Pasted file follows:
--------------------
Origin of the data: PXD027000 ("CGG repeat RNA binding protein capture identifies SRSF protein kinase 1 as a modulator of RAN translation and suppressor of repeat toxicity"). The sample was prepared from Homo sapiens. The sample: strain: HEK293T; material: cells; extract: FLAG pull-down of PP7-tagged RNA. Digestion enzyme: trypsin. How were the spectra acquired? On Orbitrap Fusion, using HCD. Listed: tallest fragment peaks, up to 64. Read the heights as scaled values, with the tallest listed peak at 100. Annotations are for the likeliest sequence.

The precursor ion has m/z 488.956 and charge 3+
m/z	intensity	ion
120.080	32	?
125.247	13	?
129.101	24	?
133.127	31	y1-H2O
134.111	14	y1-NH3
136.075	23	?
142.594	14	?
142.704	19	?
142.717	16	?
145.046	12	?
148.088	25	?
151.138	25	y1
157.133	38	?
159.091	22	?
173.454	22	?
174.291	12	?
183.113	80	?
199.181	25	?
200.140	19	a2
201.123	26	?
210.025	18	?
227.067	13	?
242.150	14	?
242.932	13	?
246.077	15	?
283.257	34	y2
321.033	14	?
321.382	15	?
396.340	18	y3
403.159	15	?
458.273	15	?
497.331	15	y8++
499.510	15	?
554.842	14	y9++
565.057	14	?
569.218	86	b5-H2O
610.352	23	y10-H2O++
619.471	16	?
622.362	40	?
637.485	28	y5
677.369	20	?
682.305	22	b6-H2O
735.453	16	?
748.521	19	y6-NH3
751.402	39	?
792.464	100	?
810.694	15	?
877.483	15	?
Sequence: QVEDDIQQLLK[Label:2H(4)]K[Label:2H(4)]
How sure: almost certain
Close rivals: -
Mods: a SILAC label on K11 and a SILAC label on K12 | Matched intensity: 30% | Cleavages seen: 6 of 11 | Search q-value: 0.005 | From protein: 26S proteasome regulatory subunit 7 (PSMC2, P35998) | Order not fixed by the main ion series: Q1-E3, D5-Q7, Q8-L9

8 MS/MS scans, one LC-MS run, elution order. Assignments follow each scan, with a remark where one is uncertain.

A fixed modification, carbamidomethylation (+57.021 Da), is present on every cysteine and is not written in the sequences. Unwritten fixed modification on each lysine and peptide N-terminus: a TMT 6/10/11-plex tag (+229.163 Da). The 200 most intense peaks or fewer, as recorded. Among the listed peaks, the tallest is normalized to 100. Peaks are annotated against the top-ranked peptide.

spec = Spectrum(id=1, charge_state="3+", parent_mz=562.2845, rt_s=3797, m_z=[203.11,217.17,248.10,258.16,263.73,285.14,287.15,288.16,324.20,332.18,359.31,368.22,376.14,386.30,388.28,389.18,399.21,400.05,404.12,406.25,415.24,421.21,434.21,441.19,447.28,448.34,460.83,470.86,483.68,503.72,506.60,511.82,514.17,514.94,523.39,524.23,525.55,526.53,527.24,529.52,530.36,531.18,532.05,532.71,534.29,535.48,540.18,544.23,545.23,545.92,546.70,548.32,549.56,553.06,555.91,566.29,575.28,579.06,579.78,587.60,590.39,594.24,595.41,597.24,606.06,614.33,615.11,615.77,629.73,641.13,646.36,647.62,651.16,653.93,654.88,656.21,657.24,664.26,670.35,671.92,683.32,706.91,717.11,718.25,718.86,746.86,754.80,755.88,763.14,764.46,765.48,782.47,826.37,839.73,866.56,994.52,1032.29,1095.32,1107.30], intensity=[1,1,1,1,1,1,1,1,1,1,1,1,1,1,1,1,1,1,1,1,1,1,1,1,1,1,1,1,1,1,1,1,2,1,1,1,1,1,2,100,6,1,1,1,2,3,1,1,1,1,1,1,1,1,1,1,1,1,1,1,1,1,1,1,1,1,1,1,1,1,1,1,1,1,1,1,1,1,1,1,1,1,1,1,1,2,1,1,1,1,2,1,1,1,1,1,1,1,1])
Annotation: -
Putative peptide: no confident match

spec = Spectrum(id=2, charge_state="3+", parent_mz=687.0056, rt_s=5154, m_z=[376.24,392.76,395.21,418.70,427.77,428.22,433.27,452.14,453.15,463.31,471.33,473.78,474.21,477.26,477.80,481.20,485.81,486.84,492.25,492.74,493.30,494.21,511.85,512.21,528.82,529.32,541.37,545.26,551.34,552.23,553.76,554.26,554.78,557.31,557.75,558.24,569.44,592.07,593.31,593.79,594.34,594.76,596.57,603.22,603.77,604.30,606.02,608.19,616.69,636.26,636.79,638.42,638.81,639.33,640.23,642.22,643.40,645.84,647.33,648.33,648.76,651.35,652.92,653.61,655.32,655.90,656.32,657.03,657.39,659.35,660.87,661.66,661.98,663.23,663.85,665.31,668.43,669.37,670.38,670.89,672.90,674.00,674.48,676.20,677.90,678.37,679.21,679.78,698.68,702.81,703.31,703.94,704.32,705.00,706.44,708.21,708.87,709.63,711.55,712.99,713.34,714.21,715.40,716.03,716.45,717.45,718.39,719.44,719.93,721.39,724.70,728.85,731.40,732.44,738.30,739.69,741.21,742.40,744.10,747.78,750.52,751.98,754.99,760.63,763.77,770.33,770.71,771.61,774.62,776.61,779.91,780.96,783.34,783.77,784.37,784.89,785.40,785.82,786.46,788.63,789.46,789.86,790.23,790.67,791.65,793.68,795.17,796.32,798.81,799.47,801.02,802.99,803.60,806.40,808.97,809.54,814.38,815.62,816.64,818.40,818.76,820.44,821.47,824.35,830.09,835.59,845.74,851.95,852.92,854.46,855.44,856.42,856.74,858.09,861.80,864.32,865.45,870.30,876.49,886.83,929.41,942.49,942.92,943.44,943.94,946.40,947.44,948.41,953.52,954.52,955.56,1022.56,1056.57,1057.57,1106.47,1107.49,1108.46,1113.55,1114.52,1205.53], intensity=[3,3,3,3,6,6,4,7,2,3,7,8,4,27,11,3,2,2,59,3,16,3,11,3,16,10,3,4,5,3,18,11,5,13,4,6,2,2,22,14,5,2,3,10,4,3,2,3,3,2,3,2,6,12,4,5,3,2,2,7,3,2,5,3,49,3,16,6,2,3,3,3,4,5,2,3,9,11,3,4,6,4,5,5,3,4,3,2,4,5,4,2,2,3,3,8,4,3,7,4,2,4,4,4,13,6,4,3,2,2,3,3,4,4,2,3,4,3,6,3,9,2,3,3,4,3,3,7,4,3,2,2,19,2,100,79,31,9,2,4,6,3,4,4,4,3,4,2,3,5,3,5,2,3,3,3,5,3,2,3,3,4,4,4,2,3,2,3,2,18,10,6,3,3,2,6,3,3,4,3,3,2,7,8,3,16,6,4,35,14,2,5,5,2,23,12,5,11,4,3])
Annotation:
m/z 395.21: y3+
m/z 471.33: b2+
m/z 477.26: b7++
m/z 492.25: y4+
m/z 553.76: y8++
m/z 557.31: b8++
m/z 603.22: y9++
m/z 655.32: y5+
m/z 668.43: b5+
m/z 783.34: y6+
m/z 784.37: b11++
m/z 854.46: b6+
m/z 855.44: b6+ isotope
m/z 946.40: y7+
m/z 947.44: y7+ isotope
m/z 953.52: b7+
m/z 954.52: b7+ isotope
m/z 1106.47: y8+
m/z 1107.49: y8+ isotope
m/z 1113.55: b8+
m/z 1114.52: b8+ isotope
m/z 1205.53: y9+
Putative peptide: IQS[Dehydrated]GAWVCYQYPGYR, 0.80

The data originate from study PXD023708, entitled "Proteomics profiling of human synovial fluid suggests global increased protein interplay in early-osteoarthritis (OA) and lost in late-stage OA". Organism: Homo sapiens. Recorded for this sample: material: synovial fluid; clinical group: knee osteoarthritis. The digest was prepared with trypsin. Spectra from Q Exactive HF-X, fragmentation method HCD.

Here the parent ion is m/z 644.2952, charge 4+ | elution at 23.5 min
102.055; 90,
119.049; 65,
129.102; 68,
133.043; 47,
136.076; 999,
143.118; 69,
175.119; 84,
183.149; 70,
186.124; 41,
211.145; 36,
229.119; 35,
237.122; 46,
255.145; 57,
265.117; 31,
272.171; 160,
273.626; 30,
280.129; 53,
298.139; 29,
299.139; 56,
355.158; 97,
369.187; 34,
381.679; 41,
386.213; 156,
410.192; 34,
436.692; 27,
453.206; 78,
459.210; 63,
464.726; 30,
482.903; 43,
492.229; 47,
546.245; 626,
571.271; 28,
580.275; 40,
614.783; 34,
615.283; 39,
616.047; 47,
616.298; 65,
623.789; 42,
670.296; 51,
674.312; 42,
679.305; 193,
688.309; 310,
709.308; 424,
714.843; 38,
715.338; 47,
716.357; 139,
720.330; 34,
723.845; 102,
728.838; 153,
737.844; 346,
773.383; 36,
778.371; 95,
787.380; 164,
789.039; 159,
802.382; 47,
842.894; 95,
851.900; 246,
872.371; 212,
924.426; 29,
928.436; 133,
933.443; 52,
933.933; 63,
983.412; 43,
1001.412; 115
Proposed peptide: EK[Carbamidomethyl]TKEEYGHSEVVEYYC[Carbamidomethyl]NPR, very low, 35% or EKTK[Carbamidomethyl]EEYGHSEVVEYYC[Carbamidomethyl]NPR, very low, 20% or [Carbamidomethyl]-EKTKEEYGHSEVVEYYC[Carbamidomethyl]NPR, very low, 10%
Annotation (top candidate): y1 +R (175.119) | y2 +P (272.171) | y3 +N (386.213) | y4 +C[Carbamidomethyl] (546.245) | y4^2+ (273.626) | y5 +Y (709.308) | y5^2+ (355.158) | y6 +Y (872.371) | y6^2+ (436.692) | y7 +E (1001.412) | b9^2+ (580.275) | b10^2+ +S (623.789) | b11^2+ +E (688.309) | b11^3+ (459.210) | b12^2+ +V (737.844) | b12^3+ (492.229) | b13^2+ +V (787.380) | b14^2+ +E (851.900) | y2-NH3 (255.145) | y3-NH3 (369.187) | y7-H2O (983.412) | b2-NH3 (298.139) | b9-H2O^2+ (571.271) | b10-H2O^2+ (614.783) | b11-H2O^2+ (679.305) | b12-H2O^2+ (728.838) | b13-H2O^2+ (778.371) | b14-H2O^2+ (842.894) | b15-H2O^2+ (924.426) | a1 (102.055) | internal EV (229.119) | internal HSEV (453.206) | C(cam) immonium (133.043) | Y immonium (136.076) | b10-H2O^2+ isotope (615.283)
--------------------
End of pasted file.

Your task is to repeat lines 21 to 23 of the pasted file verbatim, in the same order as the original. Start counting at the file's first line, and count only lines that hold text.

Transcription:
199.181	25	?
200.140	19	a2
201.123	26	?